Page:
[0022] FIG. 4B is a flow chart showing the sequence of operations executed by the microcomputer provided in the digital satellite broadcast receiver shown in FIG. 1, after the step of outputting the settings for the QPSK demodulator circuit;

[0023] FIG. 5 is a diagram showing the configuration of a conventional digital satellite broadcast receiver; and

[0024] FIG. 6 is a flow chart showing the sequence of operations executed by the microcomputer provided in the conventional digital satellite broadcast receiver.

DESCRIPTION OF THE PREFERRED EMBODIMENTS

[0025] FIG. 1 shows the configuration of a digital satellite broadcast receiver embodying the invention. It is to be noted that, in FIG. 1, such circuit blocks as are found also in FIG. 5 are identified with the same reference numerals, and their detailed explanations will not be repeated.

[0026] The digital satellite broadcast receiver 3 of the invention is provided with a tuner circuit 4, a QPSK demodulator circuit 5, a signal processing circuit 6, and a microcomputer 7. An intermediate-frequency signal output from an LNB 2 is fed to the tuner circuit 4. The tuning performed by the tuner circuit 4 is controlled according to channel frequency data S2, fed from the microcomputer 7, of the channel that the user desires to receive. The gain of the tuner circuit 4 is controlled according to an AGC control signal S3 output from the QPSK demodulator circuit 5. The intermediate-frequency signal is subjected to the tuning, amplification, and rectangular detection performed by the tuner circuit 4, and is thereby down-converted into an I baseband signal and a Q baseband signal.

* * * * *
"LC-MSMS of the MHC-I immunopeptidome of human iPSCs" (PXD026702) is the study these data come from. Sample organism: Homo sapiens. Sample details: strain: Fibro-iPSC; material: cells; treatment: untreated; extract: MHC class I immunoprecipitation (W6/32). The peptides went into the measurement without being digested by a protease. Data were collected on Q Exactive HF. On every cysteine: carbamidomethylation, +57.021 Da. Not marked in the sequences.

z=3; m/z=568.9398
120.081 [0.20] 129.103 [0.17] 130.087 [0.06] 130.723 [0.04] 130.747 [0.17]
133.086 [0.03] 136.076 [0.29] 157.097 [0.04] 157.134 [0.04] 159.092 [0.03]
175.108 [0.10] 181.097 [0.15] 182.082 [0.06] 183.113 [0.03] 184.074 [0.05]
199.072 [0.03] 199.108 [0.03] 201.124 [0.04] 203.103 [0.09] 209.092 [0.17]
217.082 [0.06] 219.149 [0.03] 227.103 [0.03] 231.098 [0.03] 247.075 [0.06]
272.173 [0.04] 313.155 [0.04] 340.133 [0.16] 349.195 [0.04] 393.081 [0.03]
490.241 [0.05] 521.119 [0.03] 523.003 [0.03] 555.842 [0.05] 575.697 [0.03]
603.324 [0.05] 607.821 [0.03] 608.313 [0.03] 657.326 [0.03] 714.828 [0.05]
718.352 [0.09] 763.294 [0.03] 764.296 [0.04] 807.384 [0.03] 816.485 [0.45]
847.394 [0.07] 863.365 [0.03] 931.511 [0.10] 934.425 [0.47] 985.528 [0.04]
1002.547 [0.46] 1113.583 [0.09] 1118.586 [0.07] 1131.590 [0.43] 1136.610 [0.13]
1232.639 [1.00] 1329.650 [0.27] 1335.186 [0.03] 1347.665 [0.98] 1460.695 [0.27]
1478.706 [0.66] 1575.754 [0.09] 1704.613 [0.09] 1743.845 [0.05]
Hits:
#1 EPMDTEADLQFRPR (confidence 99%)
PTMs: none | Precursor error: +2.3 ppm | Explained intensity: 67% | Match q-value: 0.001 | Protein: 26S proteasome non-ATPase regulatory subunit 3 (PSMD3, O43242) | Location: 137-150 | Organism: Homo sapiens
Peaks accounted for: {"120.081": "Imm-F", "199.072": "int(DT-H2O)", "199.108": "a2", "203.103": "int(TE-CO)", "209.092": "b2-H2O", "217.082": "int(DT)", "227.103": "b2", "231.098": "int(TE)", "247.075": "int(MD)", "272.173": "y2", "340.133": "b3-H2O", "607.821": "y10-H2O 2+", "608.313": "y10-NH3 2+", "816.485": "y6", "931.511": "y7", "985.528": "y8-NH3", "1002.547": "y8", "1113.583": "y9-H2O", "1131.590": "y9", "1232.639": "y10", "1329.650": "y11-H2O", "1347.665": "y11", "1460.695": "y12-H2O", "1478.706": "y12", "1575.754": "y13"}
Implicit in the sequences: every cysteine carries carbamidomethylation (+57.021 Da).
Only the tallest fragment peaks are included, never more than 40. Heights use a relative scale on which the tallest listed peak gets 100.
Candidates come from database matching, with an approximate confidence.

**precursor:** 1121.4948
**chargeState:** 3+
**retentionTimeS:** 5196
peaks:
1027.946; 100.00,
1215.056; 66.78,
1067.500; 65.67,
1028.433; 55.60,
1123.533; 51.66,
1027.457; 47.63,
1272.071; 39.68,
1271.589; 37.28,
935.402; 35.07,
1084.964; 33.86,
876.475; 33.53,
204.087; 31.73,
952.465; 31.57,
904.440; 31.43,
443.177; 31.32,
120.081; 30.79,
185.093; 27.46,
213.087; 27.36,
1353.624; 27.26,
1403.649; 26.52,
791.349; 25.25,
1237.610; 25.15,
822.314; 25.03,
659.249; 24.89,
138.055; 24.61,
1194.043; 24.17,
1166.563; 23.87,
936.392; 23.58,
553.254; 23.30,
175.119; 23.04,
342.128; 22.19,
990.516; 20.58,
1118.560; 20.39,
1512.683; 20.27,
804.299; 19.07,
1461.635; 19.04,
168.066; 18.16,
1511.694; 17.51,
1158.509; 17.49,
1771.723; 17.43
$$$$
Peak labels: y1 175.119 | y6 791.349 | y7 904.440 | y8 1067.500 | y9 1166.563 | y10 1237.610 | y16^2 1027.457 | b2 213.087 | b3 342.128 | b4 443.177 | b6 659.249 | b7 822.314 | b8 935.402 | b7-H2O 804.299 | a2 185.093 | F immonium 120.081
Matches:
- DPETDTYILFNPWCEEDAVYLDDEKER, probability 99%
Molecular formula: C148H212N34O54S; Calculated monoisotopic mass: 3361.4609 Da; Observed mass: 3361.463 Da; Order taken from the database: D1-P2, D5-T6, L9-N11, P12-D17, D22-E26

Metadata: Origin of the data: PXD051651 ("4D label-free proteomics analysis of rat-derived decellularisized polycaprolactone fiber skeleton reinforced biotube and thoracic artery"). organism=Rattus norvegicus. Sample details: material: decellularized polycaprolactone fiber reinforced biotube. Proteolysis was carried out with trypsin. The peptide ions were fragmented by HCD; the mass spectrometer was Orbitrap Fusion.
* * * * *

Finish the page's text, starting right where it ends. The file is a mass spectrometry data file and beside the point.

[0027] The I and Q baseband signals are fed to the QPSK demodulator circuit 5. The settings of the QPSK demodulator circuit 5 are determined according to signal data (symbol rate, etc.) S4, fed from the microcomputer 7, of the channel that the user desires to receive. The QPSK demodulator circuit 5 feeds reception conditions to the microcomputer 7. The microcomputer 7 controls the QPSK demodulator circuit 5 by varying the settings thereof according to the reception conditions. The QPSK demodulator circuit 5 converts the I and Q baseband signals into a digital signal, then subjects it to QPSK demodulation, then separates the demodulated digital data into packets, and then feeds them as transport stream data to the signal processing circuit 6. The signal processing circuit 6 reproduces image data, sound data, and other data on the basis of the transport stream data.

[0028] Now, examples of the reception conditions mentioned above will be described with reference to FIG. 2, which shows the configuration of the QPSK demodulator circuit 5. The QPSK demodulator circuit 5 is provided with an A/D converter 8, an AGC circuit 9, a filter circuit (decimation filter) 10, a filter circuit (matched filter) 11, an output control circuit 12, a decoder 13, an AGC circuit 14, a carrier loop control circuit 15, and a timing loop control circuit 16.